One thing shrinks always do when you feel like killing yourself is make you promise not to hurt yourself without calling them first. At least, that's what my shrink always did and the few others I visited during my lifetime. It's annoying because once you make the promise, you're kind of stuck. I imagine shrinks feel like failures when patients kill themselves.
There was one shrink who I only saw once. It was about fifteen years ago on this very day when my mental state was such that a psychiatric evaluation was required. My regular therapist, A.T., recommended an associate of hers but Buzz Kill wanted me to go to somebody on my HMO list because it was substantially cheaper. I never told that man I felt like killing myself because he was convinced I was uberdepressed on account of PMS. I will concede that PMS can exacerbate any emotional situation - but it's not the root cause of said situation. I did tell the man that I felt like I should be in the hospital since AT told me to say that, but he said I couldn't get the rest I believed I needed in a psych ward. He prescribed Zoloft and sent me on my way in under fifteen minutes which is the amount of time HMO psychopharmacologists allot for their patients. It was raining that day, and I sat on a bench in Central Park after the appointment thinking I should kill myself to spite that son of a bitch.
There must have been a follow up visit, though, because once I got out of the bin, AT made me have an appointment with him to tell him why I didn't call him when I was fixing to go to the hospital. Apparently, it's protocol to call your psychiatrist when you're being committed, but since I hated his guts, I wouldn't call him. Maybe the hospital did, though, because at that appointment, he said he was surprised to hear I had been to Four Winds especially since I had told him that I liked the Zoloft because I wasn't eating as many carbohydrates as I had been. I must have talked to him after I started taking the medicine or he wouldn't have known about the carbohydrates.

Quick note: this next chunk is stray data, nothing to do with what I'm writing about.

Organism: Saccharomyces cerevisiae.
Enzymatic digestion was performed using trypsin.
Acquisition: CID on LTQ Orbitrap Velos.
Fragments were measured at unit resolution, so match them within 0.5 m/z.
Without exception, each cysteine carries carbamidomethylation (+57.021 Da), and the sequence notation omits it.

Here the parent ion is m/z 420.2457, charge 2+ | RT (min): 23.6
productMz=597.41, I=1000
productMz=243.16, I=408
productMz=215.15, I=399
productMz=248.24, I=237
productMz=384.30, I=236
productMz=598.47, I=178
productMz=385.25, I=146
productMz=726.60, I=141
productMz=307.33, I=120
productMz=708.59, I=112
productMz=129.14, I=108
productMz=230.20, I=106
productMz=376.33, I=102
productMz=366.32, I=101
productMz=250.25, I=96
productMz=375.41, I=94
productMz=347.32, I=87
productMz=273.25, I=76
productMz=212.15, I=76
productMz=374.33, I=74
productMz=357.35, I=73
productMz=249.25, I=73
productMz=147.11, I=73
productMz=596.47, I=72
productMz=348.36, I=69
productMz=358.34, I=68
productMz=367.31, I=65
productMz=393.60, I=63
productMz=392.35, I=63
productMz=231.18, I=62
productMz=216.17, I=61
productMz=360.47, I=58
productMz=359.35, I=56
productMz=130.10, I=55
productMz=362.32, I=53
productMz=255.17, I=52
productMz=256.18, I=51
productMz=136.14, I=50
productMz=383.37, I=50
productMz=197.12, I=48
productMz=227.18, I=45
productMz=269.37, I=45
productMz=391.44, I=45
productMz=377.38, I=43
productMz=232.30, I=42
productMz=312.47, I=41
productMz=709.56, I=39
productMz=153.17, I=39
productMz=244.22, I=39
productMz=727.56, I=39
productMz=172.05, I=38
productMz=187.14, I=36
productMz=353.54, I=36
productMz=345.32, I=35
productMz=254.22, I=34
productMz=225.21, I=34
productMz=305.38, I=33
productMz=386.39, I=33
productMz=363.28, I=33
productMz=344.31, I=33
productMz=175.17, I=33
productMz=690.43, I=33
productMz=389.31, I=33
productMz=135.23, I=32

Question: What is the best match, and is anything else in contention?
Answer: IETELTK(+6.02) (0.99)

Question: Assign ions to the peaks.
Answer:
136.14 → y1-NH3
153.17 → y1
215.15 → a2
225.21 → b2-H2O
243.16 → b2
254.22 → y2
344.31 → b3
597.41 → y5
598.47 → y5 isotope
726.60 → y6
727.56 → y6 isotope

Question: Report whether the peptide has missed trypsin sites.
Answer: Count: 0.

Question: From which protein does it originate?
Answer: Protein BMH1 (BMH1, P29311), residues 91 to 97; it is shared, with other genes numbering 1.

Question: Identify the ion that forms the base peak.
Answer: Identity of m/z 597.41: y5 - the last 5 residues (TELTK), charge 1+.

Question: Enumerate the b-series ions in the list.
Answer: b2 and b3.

The reason AT wanted me to go see that fool is because I rarely told anyone I how felt about anything unless I believed that person would understand my feelings. It was a troublesome situation for my parents because if I had an issue with anything at all, nobody heard about it for weeks and weeks. When the situation finally became so intolerable that I could no longer pretend everything was fine, I exploded. In my own defense, I have to say that I'm pretty sure that behavior developed because the whole time I was growing up, if I didn't want to do something - like do something with the Beaumont relatives - I was told that it didn't matter how I felt, I would smile and be nice. So I smiled and was nice until I fell the fuck apart.
It was pretty much standard operating procedure back in those days, so I don't blame my parents. In fact, they surely heard the same thing from their own parents in the unlikely event that either one of them thought they had a right to express their feelings on any topic at all back when they were kids. By the time my mother was seven, Granny had run off somewhere and left my mom and her brothers with their own grandparents. Anyway, I had an entrenched behavior pattern that involved not talking to people unless I thought they would understand my point of view.
When Velvet was around three, Buzz Kill started going to therapy. I can't remember why - but he went to an HMO shrink, a young woman who had just gotten out of school. He liked her, though, and asked me to come with him one day. The young woman, who was maybe 25 years old, proceeded to tell me that I was overly attached to my child and that my refusal to lock the bedroom door at night proved I was overly attached.